• 0-6 points: inadequate/seriously deficient language skills

Content-related aspects (competences and skills related to the subject matter of the module)

  • 20 points: excellent subject-related competences and capacities
  • 16-19 points: very good subject-related competences and capacities
  • 12-15 points: good subject-related competences and capacities
  • 11 points: sufficient subject-related competences and capacities
  • 0-10 points: inadequate/seriously deficient subject-related competences and capacities

Teaching tools

Both lecture-like and workshop-like sessions take place in a computer lab equipped with PCs and a data projector, so as to be able to switch back and forth between the two teaching methods.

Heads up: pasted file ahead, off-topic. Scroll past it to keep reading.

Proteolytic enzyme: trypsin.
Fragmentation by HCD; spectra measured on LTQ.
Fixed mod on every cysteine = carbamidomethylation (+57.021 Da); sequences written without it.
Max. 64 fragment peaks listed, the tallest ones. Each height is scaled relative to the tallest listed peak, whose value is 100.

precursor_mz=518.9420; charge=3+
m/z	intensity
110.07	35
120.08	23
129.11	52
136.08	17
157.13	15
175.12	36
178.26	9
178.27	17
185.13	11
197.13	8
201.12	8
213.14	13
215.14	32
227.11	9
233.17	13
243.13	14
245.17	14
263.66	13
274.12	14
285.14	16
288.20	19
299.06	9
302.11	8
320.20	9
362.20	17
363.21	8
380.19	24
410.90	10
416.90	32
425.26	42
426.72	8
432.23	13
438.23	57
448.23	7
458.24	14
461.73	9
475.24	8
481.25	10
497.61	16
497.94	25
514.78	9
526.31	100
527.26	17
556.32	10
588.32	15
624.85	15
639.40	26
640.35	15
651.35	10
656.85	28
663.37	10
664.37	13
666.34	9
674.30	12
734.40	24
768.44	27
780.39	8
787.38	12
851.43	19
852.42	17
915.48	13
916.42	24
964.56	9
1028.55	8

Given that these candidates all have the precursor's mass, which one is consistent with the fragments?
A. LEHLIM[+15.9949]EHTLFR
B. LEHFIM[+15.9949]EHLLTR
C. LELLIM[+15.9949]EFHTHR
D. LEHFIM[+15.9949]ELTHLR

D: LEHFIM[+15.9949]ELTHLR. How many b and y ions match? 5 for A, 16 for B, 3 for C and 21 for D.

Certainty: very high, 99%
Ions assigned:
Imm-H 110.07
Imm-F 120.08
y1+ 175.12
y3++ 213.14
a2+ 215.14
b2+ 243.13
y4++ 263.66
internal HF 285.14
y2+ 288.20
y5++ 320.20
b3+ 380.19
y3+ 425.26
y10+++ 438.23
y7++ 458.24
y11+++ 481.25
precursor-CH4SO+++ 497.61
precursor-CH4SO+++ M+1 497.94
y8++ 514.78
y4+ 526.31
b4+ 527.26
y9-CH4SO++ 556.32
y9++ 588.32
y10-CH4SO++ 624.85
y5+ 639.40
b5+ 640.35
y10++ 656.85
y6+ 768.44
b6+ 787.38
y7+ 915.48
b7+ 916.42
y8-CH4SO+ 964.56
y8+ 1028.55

Slides are used for lectures and subsequently made available to the students via the Moodle/Virtuale platform, in PDF or MS PPT format.

During workshop sessions, students have individual hands-on access to software for constructing and analysing corpora (e.g., Intertext editor, AntConc, NoSketch Engine).

As concerns the teaching methods of this course unit, all students must attend the online Modules 1, 2 on Health and Safety.

Office hours

See the website of Silvia Bernardini